Take the 2-minute tour ×
Mathematics Stack Exchange is a question and answer site for people studying math at any level and professionals in related fields. It's 100% free, no registration required.

Find the intersection of $8x + 8y +z = 35$ and

x $ = \left(\begin{array}{cc} 6\\ -2\\ 3\\ \end{array}\right) +$ $ \lambda_1 \left(\begin{array}{cc} -2\\ 1\\ 3\\ \end{array}\right) +$ $ \lambda_2 \left(\begin{array}{cc} 1\\ 1\\ -1\\ \end{array}\right) $

So, I have been trying this two different ways. One is to convert the vector form to Cartesian (the method I have shown below) and the other was to convert the provided Cartesian equation into a vector equation and try to find the equation of the line that way, but I was having some trouble with both methods.

Converting to Cartesian method:

normal = $ \left(\begin{array}{cc} -4\\ 1\\ -3\\ \end{array}\right) $

Cartesian of x $=-4x + y -3z = 35$

Solving simultaneously with $8x + 8y + z = 35$, I get the point $(7, 0, -21)$ to be on both planes, i.e., on the line of intersection.

Then taking the cross of both normals, I get a parallel vector for the line of intersection to be $(25, -20, -40)$.

So, I would have the vector equation of the line to be:

$ \left(\begin{array}{cc} 7\\ 0\\ -21\\ \end{array}\right) +$ $\lambda \left(\begin{array}{cc} 25\\ -20\\ -40\\ \end{array}\right) $

But my provided answer is:

$ \left(\begin{array}{cc} 6\\ -2\\ 3\\ \end{array}\right)+ $ $ \lambda \left(\begin{array}{cc} -5\\ 4\\ 8\\ \end{array}\right) $

I can see that the directional vector is the same, but why doesn't the provided answer's point satisfy the Cartesian equation I found?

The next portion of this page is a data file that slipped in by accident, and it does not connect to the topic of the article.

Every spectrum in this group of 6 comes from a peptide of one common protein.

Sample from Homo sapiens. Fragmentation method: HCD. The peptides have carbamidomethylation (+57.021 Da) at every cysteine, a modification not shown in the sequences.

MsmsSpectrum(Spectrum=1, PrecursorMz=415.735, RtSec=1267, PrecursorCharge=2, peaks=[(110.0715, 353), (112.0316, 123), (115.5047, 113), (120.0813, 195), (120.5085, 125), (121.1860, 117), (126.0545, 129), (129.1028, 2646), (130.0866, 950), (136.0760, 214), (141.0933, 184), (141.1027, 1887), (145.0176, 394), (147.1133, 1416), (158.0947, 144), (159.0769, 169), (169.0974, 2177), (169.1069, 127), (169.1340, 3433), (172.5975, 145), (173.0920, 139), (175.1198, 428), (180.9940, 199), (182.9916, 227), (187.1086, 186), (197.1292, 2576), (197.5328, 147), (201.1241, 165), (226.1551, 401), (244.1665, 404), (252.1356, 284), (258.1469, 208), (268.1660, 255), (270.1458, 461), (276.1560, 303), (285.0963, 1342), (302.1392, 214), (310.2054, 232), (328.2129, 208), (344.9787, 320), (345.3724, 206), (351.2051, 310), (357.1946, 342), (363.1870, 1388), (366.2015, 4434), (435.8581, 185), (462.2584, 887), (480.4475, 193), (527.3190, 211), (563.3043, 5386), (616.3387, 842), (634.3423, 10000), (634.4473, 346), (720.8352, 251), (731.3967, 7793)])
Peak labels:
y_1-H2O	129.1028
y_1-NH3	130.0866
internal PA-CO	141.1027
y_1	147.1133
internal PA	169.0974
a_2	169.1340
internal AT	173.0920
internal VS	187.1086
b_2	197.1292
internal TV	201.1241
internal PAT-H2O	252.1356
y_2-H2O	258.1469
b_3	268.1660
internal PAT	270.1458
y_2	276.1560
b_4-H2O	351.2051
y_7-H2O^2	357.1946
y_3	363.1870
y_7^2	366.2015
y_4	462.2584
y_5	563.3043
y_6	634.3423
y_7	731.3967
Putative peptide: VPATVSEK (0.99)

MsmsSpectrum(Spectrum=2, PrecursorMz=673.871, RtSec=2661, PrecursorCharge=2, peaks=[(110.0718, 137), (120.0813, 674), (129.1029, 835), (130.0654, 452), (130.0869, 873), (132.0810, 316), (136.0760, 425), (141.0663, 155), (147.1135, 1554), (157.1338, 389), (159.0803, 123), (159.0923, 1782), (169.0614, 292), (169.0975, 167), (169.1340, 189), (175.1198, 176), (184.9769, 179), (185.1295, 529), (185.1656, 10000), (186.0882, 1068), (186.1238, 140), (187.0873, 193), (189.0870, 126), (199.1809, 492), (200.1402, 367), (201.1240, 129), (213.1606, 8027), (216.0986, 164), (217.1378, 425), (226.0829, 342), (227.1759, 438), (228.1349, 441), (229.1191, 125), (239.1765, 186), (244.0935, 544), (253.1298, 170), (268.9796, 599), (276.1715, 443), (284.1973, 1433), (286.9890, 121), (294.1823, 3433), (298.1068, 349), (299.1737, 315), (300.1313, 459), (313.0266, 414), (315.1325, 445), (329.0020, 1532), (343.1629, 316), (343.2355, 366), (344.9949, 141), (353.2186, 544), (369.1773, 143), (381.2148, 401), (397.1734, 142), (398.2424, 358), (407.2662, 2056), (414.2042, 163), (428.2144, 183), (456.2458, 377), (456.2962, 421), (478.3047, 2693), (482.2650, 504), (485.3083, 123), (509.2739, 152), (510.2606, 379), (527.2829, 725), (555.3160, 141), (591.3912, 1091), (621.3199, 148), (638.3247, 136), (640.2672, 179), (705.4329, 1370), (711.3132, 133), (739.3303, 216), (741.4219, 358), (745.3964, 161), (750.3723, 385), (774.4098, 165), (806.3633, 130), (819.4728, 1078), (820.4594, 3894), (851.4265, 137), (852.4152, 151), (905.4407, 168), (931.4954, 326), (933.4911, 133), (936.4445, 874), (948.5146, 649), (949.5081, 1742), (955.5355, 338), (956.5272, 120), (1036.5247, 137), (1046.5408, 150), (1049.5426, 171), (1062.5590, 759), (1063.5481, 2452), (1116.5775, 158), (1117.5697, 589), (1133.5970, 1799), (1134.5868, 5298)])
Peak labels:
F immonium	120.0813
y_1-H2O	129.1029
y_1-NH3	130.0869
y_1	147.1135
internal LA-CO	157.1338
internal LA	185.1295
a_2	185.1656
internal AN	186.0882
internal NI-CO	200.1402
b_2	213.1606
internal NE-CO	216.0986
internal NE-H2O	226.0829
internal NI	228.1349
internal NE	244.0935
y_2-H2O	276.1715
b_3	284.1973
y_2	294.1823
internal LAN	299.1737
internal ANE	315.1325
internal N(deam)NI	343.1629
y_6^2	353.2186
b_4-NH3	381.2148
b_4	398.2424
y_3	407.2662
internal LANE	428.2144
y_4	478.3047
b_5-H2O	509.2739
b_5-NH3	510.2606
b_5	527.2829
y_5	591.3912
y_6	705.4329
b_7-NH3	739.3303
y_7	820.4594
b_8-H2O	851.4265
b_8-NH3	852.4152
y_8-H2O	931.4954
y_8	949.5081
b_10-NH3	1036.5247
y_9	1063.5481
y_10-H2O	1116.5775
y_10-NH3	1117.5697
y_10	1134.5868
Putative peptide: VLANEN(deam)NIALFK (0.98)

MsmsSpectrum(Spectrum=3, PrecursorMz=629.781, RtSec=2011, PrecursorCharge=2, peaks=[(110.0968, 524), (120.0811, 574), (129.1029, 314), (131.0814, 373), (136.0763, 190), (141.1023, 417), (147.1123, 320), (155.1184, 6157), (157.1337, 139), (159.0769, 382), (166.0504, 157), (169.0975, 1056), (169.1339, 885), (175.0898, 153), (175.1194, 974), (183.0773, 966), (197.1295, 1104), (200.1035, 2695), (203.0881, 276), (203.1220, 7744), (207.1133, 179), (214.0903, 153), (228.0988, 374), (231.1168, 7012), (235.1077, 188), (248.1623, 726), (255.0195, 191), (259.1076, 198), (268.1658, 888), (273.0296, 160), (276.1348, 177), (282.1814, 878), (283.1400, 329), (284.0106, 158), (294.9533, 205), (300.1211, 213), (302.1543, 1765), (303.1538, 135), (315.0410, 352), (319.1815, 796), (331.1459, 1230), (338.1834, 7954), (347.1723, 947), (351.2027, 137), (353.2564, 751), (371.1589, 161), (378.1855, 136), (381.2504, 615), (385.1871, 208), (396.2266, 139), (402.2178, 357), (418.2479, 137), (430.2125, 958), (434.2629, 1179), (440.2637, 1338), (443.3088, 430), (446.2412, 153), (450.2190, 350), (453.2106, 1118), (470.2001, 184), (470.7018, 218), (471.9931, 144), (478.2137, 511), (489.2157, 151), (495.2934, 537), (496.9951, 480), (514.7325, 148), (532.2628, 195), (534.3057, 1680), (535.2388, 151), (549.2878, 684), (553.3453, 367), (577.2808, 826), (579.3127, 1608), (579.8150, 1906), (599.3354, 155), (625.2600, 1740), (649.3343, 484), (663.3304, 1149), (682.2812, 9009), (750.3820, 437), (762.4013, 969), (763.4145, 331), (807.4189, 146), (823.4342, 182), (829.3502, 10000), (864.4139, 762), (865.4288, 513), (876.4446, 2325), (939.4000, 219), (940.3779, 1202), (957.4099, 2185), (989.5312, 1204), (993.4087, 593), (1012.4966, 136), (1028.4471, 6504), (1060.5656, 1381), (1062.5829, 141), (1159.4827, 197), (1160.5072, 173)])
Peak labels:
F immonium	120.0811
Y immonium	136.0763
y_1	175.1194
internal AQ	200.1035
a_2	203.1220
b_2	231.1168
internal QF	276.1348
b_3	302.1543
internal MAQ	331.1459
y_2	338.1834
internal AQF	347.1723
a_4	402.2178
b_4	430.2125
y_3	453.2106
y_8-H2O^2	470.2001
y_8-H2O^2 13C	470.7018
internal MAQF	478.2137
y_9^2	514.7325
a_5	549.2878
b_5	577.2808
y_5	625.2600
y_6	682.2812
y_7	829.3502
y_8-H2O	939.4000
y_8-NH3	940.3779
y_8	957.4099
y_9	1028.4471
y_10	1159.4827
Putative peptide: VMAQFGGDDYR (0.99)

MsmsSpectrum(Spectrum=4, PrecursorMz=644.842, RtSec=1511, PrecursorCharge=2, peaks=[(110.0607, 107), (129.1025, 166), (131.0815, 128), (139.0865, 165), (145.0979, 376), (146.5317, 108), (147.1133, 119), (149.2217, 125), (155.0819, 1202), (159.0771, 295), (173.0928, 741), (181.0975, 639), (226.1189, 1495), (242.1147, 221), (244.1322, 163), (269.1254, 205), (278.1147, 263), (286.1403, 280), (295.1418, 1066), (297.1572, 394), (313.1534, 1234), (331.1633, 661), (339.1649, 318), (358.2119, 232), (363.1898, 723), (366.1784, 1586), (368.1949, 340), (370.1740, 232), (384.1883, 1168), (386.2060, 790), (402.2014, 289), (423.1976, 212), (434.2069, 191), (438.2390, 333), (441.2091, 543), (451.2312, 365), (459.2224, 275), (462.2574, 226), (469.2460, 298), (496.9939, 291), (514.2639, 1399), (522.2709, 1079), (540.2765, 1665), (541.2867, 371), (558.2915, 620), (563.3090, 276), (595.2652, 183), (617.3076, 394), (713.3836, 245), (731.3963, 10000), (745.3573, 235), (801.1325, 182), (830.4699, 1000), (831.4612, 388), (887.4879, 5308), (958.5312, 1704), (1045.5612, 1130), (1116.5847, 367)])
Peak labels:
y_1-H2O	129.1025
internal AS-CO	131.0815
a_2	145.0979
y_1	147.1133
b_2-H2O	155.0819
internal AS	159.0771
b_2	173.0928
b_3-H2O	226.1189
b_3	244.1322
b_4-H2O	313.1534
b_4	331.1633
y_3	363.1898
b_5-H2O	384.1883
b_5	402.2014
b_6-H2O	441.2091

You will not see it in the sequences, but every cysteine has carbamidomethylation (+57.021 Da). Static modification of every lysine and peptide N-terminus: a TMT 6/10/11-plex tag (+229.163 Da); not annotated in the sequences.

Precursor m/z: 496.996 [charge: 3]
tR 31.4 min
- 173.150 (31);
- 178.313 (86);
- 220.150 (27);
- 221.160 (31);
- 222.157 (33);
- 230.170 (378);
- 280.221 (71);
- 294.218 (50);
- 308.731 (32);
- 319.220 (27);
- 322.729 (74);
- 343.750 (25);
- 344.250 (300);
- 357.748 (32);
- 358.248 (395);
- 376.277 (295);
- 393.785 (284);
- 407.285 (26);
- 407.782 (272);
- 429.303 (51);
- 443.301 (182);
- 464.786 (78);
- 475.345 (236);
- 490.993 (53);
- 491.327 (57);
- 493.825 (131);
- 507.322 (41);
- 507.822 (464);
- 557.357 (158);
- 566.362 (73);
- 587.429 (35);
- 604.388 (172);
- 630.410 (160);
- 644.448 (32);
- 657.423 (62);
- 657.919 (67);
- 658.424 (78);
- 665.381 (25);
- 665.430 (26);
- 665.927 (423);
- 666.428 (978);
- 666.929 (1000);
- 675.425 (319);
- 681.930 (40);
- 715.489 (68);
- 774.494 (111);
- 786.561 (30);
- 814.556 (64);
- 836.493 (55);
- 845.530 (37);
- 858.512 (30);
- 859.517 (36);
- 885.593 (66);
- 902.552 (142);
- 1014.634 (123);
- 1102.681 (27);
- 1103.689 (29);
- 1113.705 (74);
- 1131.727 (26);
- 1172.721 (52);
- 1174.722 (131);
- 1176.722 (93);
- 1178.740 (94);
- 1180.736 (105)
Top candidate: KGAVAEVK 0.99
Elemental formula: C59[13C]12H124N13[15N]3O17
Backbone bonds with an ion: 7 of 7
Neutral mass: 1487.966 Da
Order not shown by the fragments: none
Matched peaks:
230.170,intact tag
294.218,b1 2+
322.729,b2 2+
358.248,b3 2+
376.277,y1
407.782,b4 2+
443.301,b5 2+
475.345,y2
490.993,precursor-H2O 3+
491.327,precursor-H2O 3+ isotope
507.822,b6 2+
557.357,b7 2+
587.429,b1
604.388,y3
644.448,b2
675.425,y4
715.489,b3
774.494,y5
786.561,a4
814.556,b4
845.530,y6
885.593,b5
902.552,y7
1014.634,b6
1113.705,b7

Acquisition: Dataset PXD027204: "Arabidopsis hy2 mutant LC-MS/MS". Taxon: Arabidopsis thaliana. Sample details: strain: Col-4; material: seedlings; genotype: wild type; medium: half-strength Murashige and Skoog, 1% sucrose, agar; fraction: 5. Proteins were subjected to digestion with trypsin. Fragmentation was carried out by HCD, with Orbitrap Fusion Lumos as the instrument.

Also, how would I do this if I converted the original Cartesian equation into a vector equation? Would I just equate the two vector equations and solve using an augmented matrix? I tried it a few times but couldn't get a reasonable answer, perhaps I am just making simple errors, or is this not the correct method for vector form?

share|improve this question
    
What values of $\lambda_1$ and $\lambda_2$ show that $\langle 7,0,-21\rangle$ is in the second plane? By my mental arithmetic $\langle 7,0,7/3\rangle$ is in that plane, not $\langle 7,0,-21\rangle$, with $\lambda_1=1/3$ and $\lambda_2=5/3$. –  Brian M. Scott May 21 '12 at 10:59
1  
Your "cartesian" is off by sign. $(6,-2,3)$ is not on $-4x+y-3z=35$, but if you make that $-35$, you're OK. –  Gerry Myerson May 21 '12 at 11:01
    
I guess I am tired. So, just carelessness for the first method. What about the other method? Is the way I described it correct? Equating the two vector equations and solving the augmented matrix? –  stariz77 May 21 '12 at 11:05

2 Answers 2

up vote 1 down vote accepted

It's just a simple sign mistake. The equation should be

$$-4x+y-3z=-35$$

instead of

$$-4x+y-3z=35.$$

Your solution will work fine then.

share|improve this answer

Note: In this case it might be quicker to "plug in" $$ 8(6-2\lambda_1+\lambda_2)+8(-2+\lambda_1+\lambda_2)+3(3+3\lambda_1-\lambda_2)=0 $$ which means $\lambda_1=-41-13\lambda_2$ and then you plug that into the original line equation.

share|improve this answer

Your Answer

 
discard

By posting your answer, you agree to the privacy policy and terms of service.

Not the answer you're looking for? Browse other questions tagged or ask your own question.